Terrorism And International Tourism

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Terrorism and International Tourism


This paper analyses the impact of terrorist activity on international tourist flows. To this end, we have estimated a cross-sectional gravity equation for tourism from the G-7 countries to a sample of 134 destinations over the period 2001-2003. Within this framework, we evaluate the deviation from 'normal' tourist flows due to terrorist activity, which is considered as negative advertising for the affected country. The analysis suggests that both domestic victims and international attacks are relevant factors when foreign tourists make their choice. This result is robust under alternative specifications. Moreover, the impact of terrorism is more severe in developing countries.

Keywords: Domestic terrorism; International terrorism; Gravity model; Negative advertising; Tourist flows

Terrorism and International Tourism


The causes and economic consequences of terrorism have become worthy of the attention of both scholars and policymakers after the terrorist attacks in New York (9/11/2001) and, more recently, in Madrid (3/11/2004) and London (7/7/2005). Although a number of contributions were made after September 11th, this topic still remains relatively unexplored in economics. Generally speaking, terrorism is defined as1 'the premeditated use or threat of use of violence by individuals or subnational groups to obtain a political or social objective' (Rosendorff and Sandler, 2005). International terrorism takes place when the target involves two or more countries through its perpetrators, victims or audience, whereas in domestic terrorism both perpetrators and victims belong to the host country. In the first case, intervention in foreign affairs seems to be the main objective. In the second case, wealth redistribution and separation are the aspirations. The paper is structured as follows. Section 2 presents the theoretical framework. Section 3 describes the empirical model. Section 4 depicts the data and the measurement of variables. Section 5 contains the estimations and the analysis of results. Some policy implications can be found in Section 6. Finally, section 7 concludes.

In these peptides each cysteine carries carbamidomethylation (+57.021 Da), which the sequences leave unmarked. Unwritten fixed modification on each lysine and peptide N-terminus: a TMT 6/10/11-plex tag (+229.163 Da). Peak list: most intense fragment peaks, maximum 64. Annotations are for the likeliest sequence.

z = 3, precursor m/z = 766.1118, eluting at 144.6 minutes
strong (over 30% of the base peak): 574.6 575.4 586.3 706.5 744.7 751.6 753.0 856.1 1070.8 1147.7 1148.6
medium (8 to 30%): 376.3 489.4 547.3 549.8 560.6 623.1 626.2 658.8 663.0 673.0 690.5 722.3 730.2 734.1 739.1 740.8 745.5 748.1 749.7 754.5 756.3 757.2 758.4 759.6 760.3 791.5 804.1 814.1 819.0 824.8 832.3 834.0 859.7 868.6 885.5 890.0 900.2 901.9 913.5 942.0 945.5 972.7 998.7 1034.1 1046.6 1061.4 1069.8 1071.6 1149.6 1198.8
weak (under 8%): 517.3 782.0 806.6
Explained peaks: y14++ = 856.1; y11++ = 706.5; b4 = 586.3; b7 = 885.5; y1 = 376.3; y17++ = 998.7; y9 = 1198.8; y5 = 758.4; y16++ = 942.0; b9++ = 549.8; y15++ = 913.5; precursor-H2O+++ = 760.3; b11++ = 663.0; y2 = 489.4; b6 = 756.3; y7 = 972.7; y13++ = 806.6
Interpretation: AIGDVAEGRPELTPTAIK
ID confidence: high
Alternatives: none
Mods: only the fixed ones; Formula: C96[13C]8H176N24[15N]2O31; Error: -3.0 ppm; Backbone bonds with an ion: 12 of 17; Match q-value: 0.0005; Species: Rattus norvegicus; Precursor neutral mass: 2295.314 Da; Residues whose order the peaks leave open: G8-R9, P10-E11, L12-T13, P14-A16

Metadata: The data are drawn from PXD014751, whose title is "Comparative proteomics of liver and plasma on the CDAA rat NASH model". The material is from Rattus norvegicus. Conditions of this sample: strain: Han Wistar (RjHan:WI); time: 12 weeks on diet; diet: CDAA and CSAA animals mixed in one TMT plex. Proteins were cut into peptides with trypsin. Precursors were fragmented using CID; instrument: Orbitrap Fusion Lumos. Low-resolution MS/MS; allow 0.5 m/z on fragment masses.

The study of tourists' destination choice has been theoretically raised from two perspectives. The first is the traditional demand model.11 The second is the Gorman (1980)/Lancaster (1966) characteristics framework. As pointed out by Papatheodorou (2001), a number of reasons make traditional demand theory inappropriate when it comes to explaining tourism flows. Essentially, the shortcomings of this approach are focused on three aspects: considering a typical tourist visiting simultaneously all the destinations, the static nature of the analysis, which impedes the emergence of new destinations and the withering of others and, finally, the absence of product differentiation. The alternative to the classical consumer choice scheme was first presented by Rugg (1973), who applied characteristics methodology to tourism. Based on Rugg (1973), Papatheodorou (2001) extends the analysis with the aim of deriving the consequences in the alteration of the parameters of the model on tourist destination choice. From our point of view, this gives us the appropriate benchmark to assess the impact of terrorism on tourism.

Rugg (1973) develops a model in a system of N destinations in which the maximization of utility is subject to time, income and consumption technology constraints ...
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